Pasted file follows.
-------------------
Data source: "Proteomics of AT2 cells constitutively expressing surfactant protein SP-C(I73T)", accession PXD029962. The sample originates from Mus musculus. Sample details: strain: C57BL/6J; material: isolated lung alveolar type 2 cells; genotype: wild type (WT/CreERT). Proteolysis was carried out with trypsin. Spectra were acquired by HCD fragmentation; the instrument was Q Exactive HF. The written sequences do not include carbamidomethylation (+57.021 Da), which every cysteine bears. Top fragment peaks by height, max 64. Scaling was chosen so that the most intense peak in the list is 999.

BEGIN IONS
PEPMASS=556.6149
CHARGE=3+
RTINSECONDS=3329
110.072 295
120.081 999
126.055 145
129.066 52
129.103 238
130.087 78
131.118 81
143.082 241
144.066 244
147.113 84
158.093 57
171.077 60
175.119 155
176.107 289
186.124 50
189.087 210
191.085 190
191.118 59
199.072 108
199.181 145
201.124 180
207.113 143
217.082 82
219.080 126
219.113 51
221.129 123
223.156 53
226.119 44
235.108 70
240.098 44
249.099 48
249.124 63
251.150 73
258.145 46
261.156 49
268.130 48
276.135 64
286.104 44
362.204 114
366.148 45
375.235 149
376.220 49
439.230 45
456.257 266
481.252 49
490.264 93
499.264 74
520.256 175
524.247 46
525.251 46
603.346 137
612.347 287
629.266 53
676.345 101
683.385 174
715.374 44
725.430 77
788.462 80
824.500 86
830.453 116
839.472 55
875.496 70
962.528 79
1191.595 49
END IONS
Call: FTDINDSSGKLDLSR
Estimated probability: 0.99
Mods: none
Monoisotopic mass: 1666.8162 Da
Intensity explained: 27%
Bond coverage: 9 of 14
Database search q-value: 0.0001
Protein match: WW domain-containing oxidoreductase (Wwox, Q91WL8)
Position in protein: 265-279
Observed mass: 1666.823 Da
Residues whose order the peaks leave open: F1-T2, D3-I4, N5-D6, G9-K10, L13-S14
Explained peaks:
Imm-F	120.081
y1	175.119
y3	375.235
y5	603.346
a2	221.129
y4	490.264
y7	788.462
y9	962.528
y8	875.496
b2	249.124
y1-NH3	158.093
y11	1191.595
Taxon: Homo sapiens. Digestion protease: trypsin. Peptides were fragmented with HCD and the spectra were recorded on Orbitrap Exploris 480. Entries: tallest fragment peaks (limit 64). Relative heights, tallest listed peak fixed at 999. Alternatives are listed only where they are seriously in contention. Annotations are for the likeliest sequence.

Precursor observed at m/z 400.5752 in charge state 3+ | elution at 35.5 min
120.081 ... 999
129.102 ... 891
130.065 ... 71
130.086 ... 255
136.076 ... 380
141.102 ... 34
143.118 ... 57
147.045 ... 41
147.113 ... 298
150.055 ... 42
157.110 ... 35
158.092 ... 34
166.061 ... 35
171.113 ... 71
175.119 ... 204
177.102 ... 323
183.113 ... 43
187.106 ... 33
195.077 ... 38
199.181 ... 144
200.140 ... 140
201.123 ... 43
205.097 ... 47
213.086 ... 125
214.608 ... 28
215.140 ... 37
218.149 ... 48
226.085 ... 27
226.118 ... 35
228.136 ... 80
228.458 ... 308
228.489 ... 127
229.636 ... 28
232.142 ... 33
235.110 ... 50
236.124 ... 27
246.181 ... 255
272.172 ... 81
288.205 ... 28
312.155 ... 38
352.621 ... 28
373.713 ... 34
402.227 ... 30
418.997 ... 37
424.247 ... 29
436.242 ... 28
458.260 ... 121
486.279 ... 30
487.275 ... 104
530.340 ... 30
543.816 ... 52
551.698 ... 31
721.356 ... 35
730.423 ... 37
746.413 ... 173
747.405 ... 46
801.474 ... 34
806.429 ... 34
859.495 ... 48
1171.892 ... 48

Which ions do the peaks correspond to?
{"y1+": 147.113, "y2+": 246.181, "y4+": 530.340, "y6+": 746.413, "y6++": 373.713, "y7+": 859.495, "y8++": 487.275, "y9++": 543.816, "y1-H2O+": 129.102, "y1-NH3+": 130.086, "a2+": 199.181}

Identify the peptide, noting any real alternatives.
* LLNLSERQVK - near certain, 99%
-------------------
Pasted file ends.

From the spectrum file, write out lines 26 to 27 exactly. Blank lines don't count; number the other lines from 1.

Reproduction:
201.124 180
207.113 143